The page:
Debating whether LeBron James or Michael Jordan is the greatest player in NBA history is all the rage these days, yet a comparison that’s just as compelling is Michael Jordan vs. James Dolan.
Jordan, owner of the Charlotte Hornets, and Dolan, owner of the New York Knicks, are vying for (dis)honors as the NBA’s worst owner.
With the NBA draft lottery set for Tuesday, when the numbered ping pong balls will be drawn in Chicago and team order set for the June 21 draft, it’s good time to review how Air Jordan became Err Jordan.
Having finished the 2017-18 season with the league’s 11th-worst record, the Hornets will have a 0.8% chance of getting the No. 1 pick; a 2.9% chance of getting a top-3 pick; and, based on the team’s success rate since Jordan entered the picture, a 90% chance of failing to pick a future All-Star.
Between the time Jordan bought a minority share in the team in 2006, purchased controlling interest in 2010, to now, the Hornets have had 11 lottery picks and landed just one All-Star – Kemba Walker.
No one has proved more convincingly than Jordan, with his six NBA championship rings, that having talent does not guarantee the ability to spot talent. During his three-year stint as team president of the Washington Wizards, Jordan most famously used the No. 1 pick of the 2001 draft on Kwame Brown, who averaged 6.6 points and 5.5 rebounds during his 13-year NBA career.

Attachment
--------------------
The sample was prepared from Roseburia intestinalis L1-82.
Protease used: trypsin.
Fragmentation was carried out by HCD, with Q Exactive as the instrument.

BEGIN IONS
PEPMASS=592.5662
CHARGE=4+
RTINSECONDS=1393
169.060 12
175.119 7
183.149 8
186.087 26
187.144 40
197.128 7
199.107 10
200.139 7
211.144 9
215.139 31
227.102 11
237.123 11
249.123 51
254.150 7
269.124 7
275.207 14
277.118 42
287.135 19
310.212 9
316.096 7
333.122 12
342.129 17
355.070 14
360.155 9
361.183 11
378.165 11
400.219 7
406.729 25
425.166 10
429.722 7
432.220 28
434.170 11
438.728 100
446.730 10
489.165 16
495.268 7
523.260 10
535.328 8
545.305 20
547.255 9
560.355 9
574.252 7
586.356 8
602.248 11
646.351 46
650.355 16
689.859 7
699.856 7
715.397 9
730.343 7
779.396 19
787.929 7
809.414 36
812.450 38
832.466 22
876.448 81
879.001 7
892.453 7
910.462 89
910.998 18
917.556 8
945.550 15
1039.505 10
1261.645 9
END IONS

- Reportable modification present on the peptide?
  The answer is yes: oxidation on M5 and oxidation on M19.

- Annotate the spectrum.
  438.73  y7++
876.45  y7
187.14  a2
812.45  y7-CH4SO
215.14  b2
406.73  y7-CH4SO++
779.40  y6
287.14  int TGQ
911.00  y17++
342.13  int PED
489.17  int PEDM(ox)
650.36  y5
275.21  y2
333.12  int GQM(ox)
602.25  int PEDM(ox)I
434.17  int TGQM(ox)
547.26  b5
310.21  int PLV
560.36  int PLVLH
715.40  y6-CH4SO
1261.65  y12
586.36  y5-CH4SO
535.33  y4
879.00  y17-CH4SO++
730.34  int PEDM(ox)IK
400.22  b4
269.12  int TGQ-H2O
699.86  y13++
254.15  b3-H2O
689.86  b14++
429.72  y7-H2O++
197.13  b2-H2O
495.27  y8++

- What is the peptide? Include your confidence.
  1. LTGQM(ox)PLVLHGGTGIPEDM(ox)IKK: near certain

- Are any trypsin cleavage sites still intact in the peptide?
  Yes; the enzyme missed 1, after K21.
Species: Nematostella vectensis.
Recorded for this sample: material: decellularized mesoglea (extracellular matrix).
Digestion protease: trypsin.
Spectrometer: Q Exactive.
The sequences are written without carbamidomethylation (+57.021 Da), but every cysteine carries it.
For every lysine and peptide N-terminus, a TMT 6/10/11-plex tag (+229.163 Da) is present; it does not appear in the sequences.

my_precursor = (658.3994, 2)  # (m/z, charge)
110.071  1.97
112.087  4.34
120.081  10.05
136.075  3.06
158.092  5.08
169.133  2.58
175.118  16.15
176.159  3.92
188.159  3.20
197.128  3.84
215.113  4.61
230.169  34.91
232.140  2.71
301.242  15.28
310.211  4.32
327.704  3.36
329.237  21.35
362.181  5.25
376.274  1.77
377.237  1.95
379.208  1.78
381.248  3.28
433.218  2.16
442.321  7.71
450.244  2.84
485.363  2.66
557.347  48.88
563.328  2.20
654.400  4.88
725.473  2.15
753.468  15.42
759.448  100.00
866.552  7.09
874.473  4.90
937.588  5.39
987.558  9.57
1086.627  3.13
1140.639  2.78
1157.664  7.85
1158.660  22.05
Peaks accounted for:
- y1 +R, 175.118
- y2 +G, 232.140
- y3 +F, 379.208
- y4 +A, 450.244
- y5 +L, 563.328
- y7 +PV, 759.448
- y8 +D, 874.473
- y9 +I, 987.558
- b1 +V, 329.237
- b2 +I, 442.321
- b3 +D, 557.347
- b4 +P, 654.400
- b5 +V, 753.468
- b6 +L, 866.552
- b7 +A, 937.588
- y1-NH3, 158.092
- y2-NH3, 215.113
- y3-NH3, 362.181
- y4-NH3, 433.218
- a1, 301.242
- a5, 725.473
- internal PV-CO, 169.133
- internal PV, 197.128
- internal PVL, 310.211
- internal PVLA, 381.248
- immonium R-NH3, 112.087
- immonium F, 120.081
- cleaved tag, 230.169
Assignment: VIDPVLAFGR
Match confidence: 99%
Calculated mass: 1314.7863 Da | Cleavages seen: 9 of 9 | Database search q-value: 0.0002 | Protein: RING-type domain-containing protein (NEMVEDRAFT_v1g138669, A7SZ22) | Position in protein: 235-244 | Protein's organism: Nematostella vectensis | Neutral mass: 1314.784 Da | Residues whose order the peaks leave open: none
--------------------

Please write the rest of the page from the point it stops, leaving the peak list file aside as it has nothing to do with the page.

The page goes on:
But the Wizards did what the Hornets can’t – fire Jordan. And although it remains uncertain how much influence he continues to exert on draft day, his famous victory cigars keep exploding.
While picking the likes of Michael Kidd-Gilchrist, Cody Zeller and Frank Kaminsky, Charlotte has passed on eventual All-Stars such as Brandon Roy, Damian Lillard and Giannis Antetokounmpo.
The blunders started when Charlotte used the third pick of the 2006 draft on Adam Morrison, who five years later was playing for a team called Red Star Belgrade.
The Hornets got their eventual All-Star in 2011, when they took Walker with the No. 9 pick. But they used the No. 7 pick on Bismack Biyombo, who has averaged 2.2 points per game during his seven-year career, while passing on future All-Stars such as Klay Thompson, Kawhi Leonard and Jimmy Butler.
Dolan, by contrast, can gloat about the Knicks having used No. 4 pick of the 2015 draft on Kristaps Porzingis, who has emerged as a potential franchise player. But the Knicks are on their fourth coach in five years, leaving Jordan an opening to the avoid the label of NBA’s worst owner.
Jordan’s club has made the playoffs in two of the past five seasons, although the Hornets lost in the first round each time. Now he has a new head coach, James Borrego, and a new general manager, Mitch Kupchak. But neither will last too long unless the Hornets change their fortunes on draft day, when there’s only one safe place for an owner like Jordan to be.
The golf course.